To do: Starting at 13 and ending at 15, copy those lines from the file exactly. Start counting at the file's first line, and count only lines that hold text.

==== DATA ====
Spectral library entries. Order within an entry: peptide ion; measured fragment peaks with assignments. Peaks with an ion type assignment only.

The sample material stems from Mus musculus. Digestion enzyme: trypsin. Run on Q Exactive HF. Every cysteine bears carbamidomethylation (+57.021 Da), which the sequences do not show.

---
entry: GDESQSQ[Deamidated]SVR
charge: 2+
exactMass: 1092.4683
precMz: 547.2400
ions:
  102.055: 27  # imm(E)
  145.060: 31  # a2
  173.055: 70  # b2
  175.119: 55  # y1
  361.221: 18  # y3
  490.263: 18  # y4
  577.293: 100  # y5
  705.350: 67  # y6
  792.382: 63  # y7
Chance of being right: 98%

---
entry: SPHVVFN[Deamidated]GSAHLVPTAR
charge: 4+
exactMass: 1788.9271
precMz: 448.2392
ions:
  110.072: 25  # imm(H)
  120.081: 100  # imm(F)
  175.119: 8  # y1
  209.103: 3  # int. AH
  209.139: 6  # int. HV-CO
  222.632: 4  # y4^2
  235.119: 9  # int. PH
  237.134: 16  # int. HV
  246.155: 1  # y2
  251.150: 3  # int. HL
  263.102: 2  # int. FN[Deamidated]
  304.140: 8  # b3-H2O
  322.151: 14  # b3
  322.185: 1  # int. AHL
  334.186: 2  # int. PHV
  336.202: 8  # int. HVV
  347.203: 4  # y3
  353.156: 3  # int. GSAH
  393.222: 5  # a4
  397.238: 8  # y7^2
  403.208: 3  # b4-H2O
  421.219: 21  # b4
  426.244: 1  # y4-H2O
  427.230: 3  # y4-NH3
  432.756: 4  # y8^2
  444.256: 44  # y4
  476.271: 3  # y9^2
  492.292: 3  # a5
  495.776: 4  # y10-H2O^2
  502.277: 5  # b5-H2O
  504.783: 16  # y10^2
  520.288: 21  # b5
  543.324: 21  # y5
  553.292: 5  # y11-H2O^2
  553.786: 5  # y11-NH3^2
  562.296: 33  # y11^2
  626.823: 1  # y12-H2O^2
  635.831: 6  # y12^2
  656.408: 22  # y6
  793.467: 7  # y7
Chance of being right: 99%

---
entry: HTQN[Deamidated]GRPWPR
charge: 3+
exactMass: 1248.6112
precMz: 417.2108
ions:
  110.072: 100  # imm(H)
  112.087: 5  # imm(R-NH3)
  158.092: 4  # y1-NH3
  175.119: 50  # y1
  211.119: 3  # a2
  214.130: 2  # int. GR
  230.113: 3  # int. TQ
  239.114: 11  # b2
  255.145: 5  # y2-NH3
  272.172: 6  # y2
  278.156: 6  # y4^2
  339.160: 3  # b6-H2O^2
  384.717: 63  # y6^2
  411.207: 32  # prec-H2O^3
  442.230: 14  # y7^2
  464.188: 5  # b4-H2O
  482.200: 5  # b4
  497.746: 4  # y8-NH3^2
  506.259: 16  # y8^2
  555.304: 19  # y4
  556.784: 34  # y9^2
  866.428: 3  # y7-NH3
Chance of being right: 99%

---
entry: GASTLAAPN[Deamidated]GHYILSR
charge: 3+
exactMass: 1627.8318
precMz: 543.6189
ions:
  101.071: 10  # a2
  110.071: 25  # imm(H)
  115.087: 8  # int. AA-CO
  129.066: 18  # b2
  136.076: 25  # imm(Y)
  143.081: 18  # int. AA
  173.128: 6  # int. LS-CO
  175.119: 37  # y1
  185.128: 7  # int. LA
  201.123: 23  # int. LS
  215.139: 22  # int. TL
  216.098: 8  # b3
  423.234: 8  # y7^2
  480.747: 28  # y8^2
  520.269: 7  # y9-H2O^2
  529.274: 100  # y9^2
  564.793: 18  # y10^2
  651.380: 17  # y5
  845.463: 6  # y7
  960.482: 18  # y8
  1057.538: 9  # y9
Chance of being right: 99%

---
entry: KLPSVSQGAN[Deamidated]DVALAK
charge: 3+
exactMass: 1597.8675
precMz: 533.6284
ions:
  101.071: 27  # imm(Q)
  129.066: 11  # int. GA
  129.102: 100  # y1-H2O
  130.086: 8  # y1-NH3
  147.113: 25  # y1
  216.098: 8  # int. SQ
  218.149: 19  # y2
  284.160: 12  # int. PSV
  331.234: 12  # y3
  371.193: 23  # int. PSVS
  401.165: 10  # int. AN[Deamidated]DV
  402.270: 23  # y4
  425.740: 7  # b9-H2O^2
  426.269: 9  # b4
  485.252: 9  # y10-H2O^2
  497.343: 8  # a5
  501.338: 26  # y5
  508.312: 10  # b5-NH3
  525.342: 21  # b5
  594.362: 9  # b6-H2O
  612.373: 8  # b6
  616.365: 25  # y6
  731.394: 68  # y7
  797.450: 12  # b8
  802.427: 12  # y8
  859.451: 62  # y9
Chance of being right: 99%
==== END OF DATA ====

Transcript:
  361.221: 18  # y3
  490.263: 18  # y4
  577.293: 100  # y5